"The restored mural is stunning," says Sean O'Harrow, director of the Figge Art Museum in Davenport, Iowa, where it has hung on loan from Knox since April. "We are glad to exhibit this masterpiece from the Knox College collection." A review in the Moline Dispatch/Rock Island Argus newspaper praised the mural as "the crowning work" in an exhibit of Regionalist art developed by the Gilbert and the Figge Museum.
Murals such as Rickey's and similar ones by WPA artists functioned as "visual spectacles for the people," wrote Jessica Weller, one of Gilbert's students at Knox, in a 2004 research paper. "By directly incorporating key figures of the college into the work, Rickey was able to create a narrative iconography, which the public of Knox College would recognize and be able to relate to."
"Art during this period was devoted to a realistic, figurative style and regional anecdotal content that would have appeal and meaning in people's everyday experiences," Gilbert says.
"The relevance of farming and the railroad to Galesburg life and the importance of these economic forces to Knox are highlighted in Rickey's mural," Gilbert says. "Also, during the Depression and the years coming out of it, education was seen as a progressive force that could help American society advance into a more positive and productive future. The mural's large scale reflects the dedication to the idea that art has duties to a social public and should be accessible and speak to a responsive and broad American public."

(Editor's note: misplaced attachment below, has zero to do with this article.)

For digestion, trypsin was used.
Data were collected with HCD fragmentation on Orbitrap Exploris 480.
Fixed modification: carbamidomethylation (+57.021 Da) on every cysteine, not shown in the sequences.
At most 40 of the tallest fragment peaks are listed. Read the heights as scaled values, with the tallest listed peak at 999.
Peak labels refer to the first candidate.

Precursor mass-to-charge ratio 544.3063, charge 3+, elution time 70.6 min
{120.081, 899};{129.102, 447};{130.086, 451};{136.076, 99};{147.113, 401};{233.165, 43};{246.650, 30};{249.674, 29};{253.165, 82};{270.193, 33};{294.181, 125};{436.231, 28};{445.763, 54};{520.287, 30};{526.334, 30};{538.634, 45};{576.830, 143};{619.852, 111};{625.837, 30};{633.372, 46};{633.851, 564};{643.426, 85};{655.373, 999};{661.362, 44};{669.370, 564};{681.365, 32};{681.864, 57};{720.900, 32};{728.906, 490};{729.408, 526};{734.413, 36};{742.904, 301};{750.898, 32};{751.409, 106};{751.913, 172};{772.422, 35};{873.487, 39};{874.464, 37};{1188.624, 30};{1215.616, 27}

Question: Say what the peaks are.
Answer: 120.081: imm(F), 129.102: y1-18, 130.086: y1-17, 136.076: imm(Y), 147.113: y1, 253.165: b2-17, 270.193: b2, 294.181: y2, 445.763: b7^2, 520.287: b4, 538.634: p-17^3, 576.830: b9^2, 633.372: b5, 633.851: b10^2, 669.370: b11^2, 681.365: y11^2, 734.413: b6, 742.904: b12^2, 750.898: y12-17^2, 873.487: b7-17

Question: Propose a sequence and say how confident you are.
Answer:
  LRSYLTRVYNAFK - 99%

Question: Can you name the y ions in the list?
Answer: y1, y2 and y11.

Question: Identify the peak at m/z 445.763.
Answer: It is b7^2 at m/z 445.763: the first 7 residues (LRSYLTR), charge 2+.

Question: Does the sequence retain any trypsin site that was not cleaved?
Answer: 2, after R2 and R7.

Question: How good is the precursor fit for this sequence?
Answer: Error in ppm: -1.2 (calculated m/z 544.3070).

Although Rickey later moved to creating large, outdoor kinetic sculptures, Gilbert sees a continuity with the earlier mural. "His style changed from realistic to abstract, and his medium changed from painting to sculpture. But his focus remains on large works, and locating them outside means that they are accessible to the public. His artistic sensibility was still rooted in a Depression-era and WPA-era view of the public nature and social responsibilities of modern art."
A native of South Bend, Indiana, Rickey was educated in Britain and later studied art at the Academie Lhote and the Academie Moderne in Paris with the modern masters Fernand Leger and Andre Lhote. His works are represented in major museum collections worldwide, including the National Gallery of Art, Hirshhorn Museum and Sculpture Garden, Smithsonian American Art Museum in Washington, DC; and the Walker Art Center in Minneapolis. Rickey died in 2002.